CALIFORNIA | LOCAL
October 30, 2007 |
The two break-in artists were caught in the act. Steve Searles had them cornered right outside the crime scene, high in the branches of a towering Jeffrey pine. "Bad bears!" he growled up at the 100-pound cubs, who peered back innocently. "What are you guys doing? Who do you think you are?" The yearlings had followed their mother through an open back window into an unattended condominium, where they'd ransacked the kitchen and living room, scattering packages of flour, pasta and honey crackers.
October 20, 2007 |
Even though corals do not possess eyes, their mating is stimulated by a romantic moonlit night, researchers reported Friday in the journal Science. The corals contain ancient proteins called cryptochromes, which react to light, especially blue light. Cryptochromes have also been found in mammals and insects where they affect the circadian clock that regulates the daily rhythms of life.
October 9, 2007 |
A stray kitten has found a new mother: a golden retriever. The hungry gray tabby, found in an old tire at a concrete plant in Stephens City, refused to drink from a bottle and her rescuers feared she would die. That's when Honey, the family dog who hadn't given birth in 18 months, stepped in with her motherly instincts. "She started licking her and loving her.
October 8, 2007 |
For months, Dr. Nicholas Dodman, head of the animal behavior clinic at the Cummings School of Veterinary Medicine at Tufts University, has been in doggie heaven. Using brand-new genetic "chip" technology developed by researchers at the Broad Institute of Harvard and MIT, where the entire dog genome was sequenced a couple of years ago, Dodman is finally poised to do the experiments he's been waiting years to do -- exploring the genetics of complex psychiatric problems in dogs.
August 19, 2007 |
What's the cost of dog love? A chew toy from PetSmart goes for about $5. An aromatherapy grooming session at Chateau Marmutt can run $150. An Italian leather rhinestone collar from Fifi and Romeo will set you back $164. But how much does it cost to let your dog do what it was put on Earth to do? The answer: $175 a month.
August 18, 2007 |
Confronted by a hungry rattlesnake, a California ground squirrel chucks pebbles and dirt at its enemy and menacingly waves its tail. Then it really turns on the heat. Using infrared cameras, scientists at UC Davis have found that ground squirrels warmed their tails as much as 12 degrees to silently warn rattlesnakes, which can detect the tiniest of temperature changes.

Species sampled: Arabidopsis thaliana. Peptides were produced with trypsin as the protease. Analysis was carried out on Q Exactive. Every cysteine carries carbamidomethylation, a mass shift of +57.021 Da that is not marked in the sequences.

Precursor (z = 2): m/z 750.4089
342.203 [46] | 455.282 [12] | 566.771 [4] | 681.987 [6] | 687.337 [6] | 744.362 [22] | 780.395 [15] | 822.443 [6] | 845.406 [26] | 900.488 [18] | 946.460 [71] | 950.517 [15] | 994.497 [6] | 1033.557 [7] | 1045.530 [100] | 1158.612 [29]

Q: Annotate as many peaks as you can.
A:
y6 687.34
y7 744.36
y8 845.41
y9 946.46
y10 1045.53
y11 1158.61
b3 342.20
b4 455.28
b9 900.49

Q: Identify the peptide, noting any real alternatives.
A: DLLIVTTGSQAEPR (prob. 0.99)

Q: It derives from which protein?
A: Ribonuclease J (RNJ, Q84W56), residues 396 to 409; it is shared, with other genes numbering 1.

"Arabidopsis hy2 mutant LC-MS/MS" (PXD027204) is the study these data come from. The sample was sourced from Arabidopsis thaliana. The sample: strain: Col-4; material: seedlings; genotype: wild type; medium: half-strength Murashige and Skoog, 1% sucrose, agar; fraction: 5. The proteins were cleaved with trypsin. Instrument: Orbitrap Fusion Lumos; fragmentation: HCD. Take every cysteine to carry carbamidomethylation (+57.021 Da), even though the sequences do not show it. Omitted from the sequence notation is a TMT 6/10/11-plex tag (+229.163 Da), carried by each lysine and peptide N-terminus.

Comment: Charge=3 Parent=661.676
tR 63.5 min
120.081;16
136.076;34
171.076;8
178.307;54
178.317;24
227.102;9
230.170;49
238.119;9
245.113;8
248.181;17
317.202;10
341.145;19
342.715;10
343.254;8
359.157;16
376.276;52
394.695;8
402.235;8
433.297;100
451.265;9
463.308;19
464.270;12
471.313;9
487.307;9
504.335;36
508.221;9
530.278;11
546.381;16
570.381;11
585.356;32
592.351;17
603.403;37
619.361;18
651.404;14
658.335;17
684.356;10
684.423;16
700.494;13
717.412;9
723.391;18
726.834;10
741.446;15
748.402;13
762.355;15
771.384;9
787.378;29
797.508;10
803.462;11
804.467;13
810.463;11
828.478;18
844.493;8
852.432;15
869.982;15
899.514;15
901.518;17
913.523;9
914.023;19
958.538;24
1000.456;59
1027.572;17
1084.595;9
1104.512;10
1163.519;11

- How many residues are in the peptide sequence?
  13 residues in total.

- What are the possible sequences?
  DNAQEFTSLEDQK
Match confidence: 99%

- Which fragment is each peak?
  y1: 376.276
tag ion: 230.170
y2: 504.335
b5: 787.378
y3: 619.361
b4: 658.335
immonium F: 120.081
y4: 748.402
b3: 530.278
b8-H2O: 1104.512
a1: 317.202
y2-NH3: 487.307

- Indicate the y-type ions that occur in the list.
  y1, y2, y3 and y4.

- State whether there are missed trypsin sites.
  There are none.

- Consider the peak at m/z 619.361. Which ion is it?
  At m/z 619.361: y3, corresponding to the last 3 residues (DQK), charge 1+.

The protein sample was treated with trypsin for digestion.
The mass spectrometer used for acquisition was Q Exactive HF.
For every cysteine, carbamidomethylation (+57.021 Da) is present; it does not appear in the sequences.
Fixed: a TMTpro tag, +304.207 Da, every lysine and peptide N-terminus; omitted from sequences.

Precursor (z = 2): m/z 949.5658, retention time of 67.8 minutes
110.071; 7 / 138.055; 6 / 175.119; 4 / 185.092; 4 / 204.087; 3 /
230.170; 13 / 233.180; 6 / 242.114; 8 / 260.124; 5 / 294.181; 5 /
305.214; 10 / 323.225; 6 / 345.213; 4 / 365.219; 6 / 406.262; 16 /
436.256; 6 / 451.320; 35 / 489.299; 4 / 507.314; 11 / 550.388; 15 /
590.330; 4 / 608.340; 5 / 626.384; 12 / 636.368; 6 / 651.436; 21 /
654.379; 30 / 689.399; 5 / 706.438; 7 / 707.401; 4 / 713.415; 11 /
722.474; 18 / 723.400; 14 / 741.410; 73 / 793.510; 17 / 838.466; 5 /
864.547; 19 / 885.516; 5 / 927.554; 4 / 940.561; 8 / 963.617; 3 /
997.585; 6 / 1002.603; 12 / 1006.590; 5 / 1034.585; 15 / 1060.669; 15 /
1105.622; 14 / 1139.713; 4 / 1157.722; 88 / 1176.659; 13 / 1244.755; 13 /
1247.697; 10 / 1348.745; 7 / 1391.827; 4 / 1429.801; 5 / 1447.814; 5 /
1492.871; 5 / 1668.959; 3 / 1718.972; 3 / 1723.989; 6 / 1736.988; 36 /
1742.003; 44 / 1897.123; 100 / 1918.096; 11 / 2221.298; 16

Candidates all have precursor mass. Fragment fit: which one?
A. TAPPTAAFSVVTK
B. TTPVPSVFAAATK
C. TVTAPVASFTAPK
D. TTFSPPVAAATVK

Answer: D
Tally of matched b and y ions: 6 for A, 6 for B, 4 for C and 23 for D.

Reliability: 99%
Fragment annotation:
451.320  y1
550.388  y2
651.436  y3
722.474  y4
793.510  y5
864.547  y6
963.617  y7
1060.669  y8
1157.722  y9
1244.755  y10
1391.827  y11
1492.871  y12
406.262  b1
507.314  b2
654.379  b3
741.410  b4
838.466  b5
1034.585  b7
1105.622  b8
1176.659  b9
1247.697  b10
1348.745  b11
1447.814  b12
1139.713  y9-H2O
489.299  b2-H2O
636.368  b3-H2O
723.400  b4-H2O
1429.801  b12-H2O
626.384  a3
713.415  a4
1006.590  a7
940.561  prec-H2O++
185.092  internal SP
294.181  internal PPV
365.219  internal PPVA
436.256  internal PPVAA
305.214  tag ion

CALIFORNIA | LOCAL
July 23, 2007 |
Word to the whale-wise: Head south. Once a rare sight south of Santa Barbara, blue whales have in recent years come to favor Southern California waters. Whale watchers seeking a glimpse of the largest animals on Earth this summer will have the best chances off the coast of Orange and San Diego counties and northern Baja California, according to marine biologists. "Some ebb and flow is normal for animal populations in general," said Mike Bursk, a biologist with the Ocean Institute in Dana Point.
July 21, 2007 |
A queen bee needs to keep her subjects calm and quiet, and she does so by secreting a scent that prevents worker bees from learning, according to new research. The study, published Thursday in the journal Science, found that a component in the queen's pheromone inhibits the sterile worker bees' ability to learn from negative experiences. The active scent element is similar to the brain compound dopamine, which is involved in learning and memory in humans and insects.
July 7, 2007 |
They may have bird brains, but feathered flycatchers can and do learn, even from their competitors, according to research released Thursday. Every spring, pied and collared flycatchers arrive in the forests of Europe, looking for a good place to lay their eggs. Not knowing the territory well, they often look to resident birds for the best places to breed. "When in Rome, do as the Romans do," said study author Janne-Tuomas Seppanen of the University of Jyvaskyla in Finland.
June 30, 2007 |
A good man is hard to find -- and for female Galapagos iguanas, the search for the sexiest mate is so exhausting that it may actually threaten their ability to survive, according to a study published Wednesday. Female iguanas on the equatorial island of Santa Fe spend about a month checking out the available males, some of whom maintain almost constant displays of masculine prowess.